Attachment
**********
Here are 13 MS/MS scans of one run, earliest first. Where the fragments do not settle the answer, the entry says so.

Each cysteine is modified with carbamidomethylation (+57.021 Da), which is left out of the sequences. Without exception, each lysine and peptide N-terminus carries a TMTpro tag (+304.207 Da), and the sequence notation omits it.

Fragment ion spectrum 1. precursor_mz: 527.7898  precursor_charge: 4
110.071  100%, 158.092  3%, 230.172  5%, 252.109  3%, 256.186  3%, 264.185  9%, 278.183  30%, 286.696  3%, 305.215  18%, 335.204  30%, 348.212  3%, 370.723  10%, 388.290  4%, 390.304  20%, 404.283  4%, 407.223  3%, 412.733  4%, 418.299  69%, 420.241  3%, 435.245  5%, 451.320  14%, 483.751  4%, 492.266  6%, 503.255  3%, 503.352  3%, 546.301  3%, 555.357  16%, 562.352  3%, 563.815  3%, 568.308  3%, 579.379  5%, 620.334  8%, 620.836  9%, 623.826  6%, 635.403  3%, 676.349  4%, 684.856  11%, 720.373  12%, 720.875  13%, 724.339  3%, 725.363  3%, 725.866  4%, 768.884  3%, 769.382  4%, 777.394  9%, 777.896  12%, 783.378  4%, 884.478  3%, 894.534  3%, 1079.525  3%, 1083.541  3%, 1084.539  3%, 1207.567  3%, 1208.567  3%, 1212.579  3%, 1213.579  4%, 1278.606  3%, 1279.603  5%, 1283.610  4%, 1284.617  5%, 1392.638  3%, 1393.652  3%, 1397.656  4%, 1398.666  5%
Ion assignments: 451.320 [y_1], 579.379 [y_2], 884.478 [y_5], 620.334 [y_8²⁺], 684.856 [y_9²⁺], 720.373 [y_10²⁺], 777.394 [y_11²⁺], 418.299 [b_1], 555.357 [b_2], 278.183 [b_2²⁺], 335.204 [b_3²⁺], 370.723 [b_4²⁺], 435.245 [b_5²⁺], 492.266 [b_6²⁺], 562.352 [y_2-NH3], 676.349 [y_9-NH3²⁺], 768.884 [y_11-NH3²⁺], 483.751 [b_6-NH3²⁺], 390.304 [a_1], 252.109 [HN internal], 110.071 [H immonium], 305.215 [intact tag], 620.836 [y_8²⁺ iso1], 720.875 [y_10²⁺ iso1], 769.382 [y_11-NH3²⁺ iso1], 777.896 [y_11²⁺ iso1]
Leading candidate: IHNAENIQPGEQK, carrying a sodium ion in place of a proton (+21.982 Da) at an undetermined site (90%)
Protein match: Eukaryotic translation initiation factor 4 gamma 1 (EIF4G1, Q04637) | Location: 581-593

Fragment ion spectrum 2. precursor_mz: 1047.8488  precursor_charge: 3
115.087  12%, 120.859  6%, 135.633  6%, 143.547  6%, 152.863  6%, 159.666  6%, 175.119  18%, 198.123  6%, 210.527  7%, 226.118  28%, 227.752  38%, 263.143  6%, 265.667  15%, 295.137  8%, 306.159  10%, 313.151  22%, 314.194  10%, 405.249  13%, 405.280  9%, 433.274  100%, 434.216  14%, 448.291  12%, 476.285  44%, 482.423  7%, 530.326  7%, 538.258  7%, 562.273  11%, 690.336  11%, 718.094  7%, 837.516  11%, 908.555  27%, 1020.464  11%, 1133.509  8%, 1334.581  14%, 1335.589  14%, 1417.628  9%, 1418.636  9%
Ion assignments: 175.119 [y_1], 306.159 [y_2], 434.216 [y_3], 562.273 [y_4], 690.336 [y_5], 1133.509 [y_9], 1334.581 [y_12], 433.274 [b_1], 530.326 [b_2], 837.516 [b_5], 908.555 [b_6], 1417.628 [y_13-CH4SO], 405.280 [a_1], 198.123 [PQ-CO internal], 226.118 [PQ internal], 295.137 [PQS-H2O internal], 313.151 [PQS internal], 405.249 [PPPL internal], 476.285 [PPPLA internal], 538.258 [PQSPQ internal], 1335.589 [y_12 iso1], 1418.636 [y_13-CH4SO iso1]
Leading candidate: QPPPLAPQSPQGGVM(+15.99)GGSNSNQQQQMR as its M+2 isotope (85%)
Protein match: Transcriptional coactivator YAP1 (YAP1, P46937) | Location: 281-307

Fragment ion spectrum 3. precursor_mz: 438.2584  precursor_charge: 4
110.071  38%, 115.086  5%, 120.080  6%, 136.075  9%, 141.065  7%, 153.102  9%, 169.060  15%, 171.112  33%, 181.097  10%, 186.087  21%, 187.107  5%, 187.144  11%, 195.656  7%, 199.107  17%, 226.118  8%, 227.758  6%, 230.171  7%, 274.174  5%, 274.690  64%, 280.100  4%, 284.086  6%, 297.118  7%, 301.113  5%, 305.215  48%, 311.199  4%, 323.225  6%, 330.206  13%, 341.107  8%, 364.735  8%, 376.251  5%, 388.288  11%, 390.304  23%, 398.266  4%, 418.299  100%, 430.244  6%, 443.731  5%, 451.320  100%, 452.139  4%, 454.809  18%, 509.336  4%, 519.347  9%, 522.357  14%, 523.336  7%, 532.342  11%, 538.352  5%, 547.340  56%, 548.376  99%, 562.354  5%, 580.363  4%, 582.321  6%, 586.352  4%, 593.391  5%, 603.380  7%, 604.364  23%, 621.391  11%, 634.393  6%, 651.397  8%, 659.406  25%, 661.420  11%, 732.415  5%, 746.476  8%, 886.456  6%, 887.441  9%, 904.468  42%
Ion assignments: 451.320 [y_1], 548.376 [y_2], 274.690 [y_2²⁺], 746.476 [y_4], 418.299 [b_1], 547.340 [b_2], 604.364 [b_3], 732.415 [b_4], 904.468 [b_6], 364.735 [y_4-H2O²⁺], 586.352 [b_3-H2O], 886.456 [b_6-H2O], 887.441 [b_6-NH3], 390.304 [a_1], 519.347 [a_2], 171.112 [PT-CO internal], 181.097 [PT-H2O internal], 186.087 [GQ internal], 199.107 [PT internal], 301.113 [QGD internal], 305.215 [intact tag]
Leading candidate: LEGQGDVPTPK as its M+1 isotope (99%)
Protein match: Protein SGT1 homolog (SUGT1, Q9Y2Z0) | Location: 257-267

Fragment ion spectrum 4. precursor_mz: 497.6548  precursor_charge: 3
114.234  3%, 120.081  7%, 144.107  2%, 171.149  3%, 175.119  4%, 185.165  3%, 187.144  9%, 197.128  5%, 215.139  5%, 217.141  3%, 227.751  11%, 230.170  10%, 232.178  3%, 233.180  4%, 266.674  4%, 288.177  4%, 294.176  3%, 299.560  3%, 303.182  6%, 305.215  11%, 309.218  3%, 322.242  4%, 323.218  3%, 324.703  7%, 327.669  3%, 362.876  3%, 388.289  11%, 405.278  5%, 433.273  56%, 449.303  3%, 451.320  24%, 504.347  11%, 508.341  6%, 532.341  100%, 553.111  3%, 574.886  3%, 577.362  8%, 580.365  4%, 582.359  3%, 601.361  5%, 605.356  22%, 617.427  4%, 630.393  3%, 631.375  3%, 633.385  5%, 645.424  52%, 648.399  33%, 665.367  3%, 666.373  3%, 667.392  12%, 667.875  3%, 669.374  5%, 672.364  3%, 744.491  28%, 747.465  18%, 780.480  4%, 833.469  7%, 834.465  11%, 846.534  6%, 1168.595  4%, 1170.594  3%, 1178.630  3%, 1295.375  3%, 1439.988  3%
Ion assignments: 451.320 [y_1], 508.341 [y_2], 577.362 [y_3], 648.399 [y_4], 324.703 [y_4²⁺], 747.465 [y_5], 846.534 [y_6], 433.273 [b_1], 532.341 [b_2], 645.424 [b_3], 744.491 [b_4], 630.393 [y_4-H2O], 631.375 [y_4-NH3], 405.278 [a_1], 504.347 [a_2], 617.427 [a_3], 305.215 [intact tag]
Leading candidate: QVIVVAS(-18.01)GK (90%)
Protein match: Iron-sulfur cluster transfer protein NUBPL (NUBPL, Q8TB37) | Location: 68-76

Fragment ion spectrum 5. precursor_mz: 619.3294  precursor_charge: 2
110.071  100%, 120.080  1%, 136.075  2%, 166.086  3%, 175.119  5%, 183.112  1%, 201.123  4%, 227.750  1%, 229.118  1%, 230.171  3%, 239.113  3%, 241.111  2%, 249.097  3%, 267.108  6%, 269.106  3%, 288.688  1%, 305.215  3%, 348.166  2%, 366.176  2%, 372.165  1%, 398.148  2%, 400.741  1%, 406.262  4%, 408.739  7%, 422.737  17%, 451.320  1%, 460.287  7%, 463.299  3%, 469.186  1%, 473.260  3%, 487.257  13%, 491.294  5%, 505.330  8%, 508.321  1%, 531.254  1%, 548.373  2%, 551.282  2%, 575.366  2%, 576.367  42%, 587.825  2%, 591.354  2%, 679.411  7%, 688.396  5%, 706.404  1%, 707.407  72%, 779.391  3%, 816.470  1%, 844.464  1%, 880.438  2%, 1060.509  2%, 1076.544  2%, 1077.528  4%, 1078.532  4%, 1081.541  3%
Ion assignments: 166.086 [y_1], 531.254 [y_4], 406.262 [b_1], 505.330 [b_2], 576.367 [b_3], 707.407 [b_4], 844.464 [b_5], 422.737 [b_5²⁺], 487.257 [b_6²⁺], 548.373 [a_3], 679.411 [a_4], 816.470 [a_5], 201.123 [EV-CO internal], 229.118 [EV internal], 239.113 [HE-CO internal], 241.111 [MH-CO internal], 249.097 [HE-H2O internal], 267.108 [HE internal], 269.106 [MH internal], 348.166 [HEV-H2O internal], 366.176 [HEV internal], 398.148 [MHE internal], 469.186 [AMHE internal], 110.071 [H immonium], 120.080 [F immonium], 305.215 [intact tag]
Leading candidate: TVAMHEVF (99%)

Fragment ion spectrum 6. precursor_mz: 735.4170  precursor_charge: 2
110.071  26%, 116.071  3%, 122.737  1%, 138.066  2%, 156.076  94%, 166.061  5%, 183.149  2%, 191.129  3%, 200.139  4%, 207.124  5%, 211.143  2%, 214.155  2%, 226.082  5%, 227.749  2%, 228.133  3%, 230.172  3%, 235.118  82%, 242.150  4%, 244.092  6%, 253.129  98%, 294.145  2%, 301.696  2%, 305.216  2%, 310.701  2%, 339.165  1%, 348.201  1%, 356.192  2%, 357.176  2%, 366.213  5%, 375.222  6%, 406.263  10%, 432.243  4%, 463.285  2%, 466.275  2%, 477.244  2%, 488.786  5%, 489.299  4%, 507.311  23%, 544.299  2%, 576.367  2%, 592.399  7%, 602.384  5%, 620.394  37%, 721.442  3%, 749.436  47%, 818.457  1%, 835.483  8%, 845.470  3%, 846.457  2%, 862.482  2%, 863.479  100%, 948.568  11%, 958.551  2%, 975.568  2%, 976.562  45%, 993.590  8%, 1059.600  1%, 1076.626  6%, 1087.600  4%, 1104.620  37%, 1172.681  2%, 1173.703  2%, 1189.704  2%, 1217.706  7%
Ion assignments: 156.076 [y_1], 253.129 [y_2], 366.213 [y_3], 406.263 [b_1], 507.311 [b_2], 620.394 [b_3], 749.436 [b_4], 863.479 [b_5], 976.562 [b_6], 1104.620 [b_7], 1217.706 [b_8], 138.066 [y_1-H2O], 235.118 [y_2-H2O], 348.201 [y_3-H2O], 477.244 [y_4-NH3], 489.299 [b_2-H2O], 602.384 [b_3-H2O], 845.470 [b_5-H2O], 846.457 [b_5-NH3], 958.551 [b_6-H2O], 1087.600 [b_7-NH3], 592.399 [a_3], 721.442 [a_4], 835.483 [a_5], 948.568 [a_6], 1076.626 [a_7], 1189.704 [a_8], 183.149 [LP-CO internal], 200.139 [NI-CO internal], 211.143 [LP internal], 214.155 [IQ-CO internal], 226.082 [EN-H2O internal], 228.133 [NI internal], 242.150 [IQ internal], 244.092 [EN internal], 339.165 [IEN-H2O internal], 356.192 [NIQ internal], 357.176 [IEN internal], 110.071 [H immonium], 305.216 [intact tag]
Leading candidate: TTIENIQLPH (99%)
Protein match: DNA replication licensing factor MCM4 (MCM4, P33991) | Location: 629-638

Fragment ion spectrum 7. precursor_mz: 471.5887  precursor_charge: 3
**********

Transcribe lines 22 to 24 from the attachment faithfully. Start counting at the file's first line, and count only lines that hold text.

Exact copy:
Protein match: Iron-sulfur cluster transfer protein NUBPL (NUBPL, Q8TB37) | Location: 68-76

Fragment ion spectrum 5. precursor_mz: 619.3294  precursor_charge: 2
110.071  100%, 120.080  1%, 136.075  2%, 166.086  3%, 175.119  5%, 183.112  1%, 201.123  4%, 227.750  1%, 229.118  1%, 230.171  3%, 239.113  3%, 241.111  2%, 249.097  3%, 267.108  6%, 269.106  3%, 288.688  1%, 305.215  3%, 348.166  2%, 366.176  2%, 372.165  1%, 398.148  2%, 400.741  1%, 406.262  4%, 408.739  7%, 422.737  17%, 451.320  1%, 460.287  7%, 463.299  3%, 469.186  1%, 473.260  3%, 487.257  13%, 491.294  5%, 505.330  8%, 508.321  1%, 531.254  1%, 548.373  2%, 551.282  2%, 575.366  2%, 576.367  42%, 587.825  2%, 591.354  2%, 679.411  7%, 688.396  5%, 706.404  1%, 707.407  72%, 779.391  3%, 816.470  1%, 844.464  1%, 880.438  2%, 1060.509  2%, 1076.544  2%, 1077.528  4%, 1078.532  4%, 1081.541  3%